X Chromosome Inactivation as a Model
X chromosome inactivation (XCI) equalizes gene expression between male (XY) and female (XX) mammals by silencing one X chromosome in the female embryo. In this way, genes are expressed from the two female X chromosomes at the same level as from the single male X chromosome. XCI is an excellent model in which to study long noncoding RNA (lncRNA) because the epigenetic process is controlled by the X inactivation center (Xic), a region on the X chromosome that harbors many lncRNAs. These transcripts interact with protein factors to control the initiation, spread, establishment, and maintenance of silencing on a 150-megabase scale. Some examples include the following:
- Xist RNA, a 17 kb transcript that coats the X chromosome and spreads the Polycomb repressive complex 2 (PRC2) throughout the X chromosome.
- Tsix RNA, a 40 kb antisense transcript that controls X chromosome pairing and Xist expression.
- Jpx RNA, a shorter transcript that activates Xist by evicting a the repressor transcription factor, CTCF.
- Xite, an enhancer-associated RNA that controls Tsix expression and X chromosome pairing.
- RepA RNA, a 1.4 kb repeat-rich RNA that targets PRC2 to the X inactivation center.
Many aspects of XCI remain poorly understood. Current lab projects in this arena focus on (1) the protein interactomes for Xist and Tsix RNA, (2) how Xist RNA spreads and targets silencing factors on a chromosome-wide scale, (3) how Tsix prevents this inactivation cascade, (4) how imprinting might be controlled by mechanisms involving transgenerational inheritance, and (5) how "counting" of chromosomes is effected. We suspect that RNA-protein interactions will be central to these problems.
Why Long Noncoding RNA?
Two properties of mammalian lncRNAs render them excellent vehicles by which to deliver epigenetic control:
1. Cis-regulation and allelic-specific control: long transcripts are naturally tethered to the site of synthesis via the act of being transcribed. Long noncoding RNAs can therefore function as allele-specific tags and offer the possibility of recruiting chromatin complexes in cis. This property may explain their prominence within the Xic and imprinted regions. Proteins do not retain allelic memory, as their transcriptional origin is lost when mRNA is shuttled to the cytoplasm for translation to protein.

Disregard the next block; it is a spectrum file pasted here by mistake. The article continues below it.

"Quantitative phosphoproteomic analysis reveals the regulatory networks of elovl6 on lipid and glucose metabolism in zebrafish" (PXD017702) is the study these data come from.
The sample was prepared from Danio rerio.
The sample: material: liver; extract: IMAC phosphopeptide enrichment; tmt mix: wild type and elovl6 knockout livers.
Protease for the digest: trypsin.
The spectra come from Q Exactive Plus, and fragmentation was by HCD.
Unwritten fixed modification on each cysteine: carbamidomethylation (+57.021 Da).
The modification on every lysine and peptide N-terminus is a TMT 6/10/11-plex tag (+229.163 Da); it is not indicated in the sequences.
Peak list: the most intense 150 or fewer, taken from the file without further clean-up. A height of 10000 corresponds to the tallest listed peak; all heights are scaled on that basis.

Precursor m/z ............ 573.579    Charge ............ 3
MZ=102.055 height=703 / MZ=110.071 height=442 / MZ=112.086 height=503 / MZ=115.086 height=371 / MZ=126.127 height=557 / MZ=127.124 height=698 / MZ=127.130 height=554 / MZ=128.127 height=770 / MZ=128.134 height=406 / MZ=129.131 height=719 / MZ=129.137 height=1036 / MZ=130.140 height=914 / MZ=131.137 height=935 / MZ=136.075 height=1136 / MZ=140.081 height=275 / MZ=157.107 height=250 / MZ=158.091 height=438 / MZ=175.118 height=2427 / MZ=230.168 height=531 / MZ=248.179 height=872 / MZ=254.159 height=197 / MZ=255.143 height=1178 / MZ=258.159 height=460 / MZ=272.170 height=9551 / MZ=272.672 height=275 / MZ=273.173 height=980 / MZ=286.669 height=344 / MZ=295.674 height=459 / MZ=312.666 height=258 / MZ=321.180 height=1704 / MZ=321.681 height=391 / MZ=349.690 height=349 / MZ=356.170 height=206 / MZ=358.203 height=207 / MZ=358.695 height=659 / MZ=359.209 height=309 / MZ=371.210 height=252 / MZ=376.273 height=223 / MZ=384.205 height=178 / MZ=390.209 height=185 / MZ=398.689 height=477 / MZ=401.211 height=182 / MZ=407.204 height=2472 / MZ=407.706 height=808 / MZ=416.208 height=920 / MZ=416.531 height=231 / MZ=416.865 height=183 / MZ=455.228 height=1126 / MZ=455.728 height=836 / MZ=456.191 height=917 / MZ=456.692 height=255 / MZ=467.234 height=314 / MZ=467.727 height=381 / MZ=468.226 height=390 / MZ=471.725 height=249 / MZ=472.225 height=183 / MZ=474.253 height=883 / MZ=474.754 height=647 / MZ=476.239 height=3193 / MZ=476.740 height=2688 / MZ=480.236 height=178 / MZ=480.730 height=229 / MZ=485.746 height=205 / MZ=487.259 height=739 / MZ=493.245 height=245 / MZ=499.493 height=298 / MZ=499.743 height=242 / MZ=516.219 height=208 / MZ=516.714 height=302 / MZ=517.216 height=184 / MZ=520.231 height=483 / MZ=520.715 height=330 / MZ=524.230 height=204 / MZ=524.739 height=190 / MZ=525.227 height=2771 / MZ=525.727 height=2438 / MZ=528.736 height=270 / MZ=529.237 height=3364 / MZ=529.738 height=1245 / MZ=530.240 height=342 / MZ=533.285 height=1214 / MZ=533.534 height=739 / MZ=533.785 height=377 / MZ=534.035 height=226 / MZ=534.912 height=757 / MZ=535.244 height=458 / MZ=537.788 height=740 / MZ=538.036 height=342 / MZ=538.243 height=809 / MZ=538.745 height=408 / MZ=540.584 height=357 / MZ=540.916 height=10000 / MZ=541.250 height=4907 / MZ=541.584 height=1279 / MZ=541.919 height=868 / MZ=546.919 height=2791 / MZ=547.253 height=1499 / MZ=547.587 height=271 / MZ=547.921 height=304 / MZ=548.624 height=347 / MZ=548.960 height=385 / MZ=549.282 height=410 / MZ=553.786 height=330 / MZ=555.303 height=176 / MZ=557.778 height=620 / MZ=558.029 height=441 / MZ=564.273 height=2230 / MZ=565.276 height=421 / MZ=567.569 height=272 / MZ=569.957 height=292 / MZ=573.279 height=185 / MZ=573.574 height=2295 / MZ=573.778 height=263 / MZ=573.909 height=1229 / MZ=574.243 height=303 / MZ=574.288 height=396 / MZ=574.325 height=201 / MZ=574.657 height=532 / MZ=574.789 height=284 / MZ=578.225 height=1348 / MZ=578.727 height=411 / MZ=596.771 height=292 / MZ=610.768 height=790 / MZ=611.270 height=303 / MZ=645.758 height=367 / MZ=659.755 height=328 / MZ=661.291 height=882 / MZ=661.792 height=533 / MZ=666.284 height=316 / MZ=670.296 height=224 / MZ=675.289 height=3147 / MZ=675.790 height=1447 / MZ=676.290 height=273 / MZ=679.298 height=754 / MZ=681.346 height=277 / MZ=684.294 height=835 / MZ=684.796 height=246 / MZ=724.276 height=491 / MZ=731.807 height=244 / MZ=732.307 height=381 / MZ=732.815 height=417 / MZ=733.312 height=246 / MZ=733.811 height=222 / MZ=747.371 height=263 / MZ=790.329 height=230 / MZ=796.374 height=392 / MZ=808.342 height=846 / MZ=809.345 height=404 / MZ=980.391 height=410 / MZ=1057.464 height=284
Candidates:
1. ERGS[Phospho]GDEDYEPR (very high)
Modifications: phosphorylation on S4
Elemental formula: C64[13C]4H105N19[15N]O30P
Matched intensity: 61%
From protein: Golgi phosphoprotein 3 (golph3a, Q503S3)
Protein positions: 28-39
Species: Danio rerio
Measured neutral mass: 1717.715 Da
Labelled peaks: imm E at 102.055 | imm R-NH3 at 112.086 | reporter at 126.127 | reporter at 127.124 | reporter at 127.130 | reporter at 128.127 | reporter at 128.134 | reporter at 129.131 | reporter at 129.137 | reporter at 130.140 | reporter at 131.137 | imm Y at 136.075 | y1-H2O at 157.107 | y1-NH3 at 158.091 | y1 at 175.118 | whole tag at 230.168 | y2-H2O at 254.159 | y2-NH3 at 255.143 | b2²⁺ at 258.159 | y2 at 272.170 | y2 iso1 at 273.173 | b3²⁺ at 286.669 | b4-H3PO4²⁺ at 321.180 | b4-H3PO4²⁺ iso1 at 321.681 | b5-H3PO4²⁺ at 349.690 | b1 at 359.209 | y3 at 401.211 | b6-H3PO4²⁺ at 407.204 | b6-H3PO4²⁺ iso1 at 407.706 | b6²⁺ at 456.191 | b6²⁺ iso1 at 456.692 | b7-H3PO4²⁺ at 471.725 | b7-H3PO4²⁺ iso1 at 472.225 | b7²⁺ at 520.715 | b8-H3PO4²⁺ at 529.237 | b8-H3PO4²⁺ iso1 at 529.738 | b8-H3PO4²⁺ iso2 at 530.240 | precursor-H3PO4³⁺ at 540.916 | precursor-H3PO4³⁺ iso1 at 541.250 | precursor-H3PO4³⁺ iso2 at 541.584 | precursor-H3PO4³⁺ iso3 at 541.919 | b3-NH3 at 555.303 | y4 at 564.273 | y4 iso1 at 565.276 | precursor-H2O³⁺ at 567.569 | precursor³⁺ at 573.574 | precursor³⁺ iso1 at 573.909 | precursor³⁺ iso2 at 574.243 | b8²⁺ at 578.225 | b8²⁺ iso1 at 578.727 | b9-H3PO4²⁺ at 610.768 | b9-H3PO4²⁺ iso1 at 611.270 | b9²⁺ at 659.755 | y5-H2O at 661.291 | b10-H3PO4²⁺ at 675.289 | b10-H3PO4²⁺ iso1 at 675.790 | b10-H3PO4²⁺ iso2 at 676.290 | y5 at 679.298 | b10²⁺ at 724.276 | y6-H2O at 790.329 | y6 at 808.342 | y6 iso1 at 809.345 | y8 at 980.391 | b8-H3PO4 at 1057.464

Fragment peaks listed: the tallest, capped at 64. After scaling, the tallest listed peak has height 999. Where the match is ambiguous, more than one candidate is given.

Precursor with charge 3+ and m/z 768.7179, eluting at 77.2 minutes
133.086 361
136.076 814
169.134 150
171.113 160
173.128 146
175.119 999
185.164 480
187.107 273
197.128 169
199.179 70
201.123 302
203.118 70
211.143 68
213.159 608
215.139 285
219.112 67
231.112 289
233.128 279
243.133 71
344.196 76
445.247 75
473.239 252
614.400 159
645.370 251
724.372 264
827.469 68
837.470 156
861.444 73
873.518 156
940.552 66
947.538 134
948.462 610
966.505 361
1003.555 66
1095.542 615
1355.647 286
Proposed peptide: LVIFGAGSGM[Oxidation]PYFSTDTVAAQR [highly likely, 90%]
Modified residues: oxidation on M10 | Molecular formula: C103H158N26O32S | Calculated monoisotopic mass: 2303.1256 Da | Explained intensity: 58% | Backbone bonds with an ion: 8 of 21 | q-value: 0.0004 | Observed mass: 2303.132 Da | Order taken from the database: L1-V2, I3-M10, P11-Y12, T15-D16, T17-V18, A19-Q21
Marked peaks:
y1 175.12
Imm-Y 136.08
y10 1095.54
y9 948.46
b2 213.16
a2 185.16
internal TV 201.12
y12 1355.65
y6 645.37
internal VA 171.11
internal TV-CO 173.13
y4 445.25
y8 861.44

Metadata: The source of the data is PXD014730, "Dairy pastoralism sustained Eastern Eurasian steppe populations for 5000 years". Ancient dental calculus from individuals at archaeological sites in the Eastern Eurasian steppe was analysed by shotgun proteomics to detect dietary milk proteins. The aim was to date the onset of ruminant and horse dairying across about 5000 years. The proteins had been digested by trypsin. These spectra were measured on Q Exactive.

2. Locus-specific targeting: long transcripts can also direct chromatin complexes to a unique location in the genome. Transcription factors (proteins) generally recognize short DNA motifs that occur thousands of times in the genome. They therefore regulate expression of multiple genes at once. RNA's potential for locus-specific targeting may account for why so much of the mammalian genome is transcribed.
Chromatin Modifiers, Their RNA Interactomes, and Disease
Long noncoding RNAs have emerged as key players in development of disease. For instance, we recently showed that loss of Xist RNA and X inactivation in somatic cells causes a highly lethal blood cancer. The pathway toward disease is of major interest. Many chromatin-associated factors are now known to interact with RNA. We would like to identify these networks of RNA-protein interactions using RNA-centric and protein-centric approaches. In an RNA-centric approach, we developed iDRiP-mass spec and, using Xist RNA as bait, we identified >100 proteins that interact with Xist RNA. This protein interactome includes many repressive epigenetic factors and also chromosome architectural factors. In protein-centric approaches, we have developed improved methods of performing CLIP-seq and RIP-seq for proteins such as PRC2 and CTCF. Both PRC2 and CTCF associate with thousands of transcripts. Members of these RNA-protein interactomes are candidate biomarkers and therapeutic targets in human disease. We would like to understand how such networks of RNA-protein interactions control normal development and progression toward disease. Such efforts will open up new ways of treating human diseases such as Rett, CDKL5, and Fragile X Syndromes.
This work is funded in part by the National Institutes of Health and the Rett Syndrome Research Trust.
As of April 25, 2016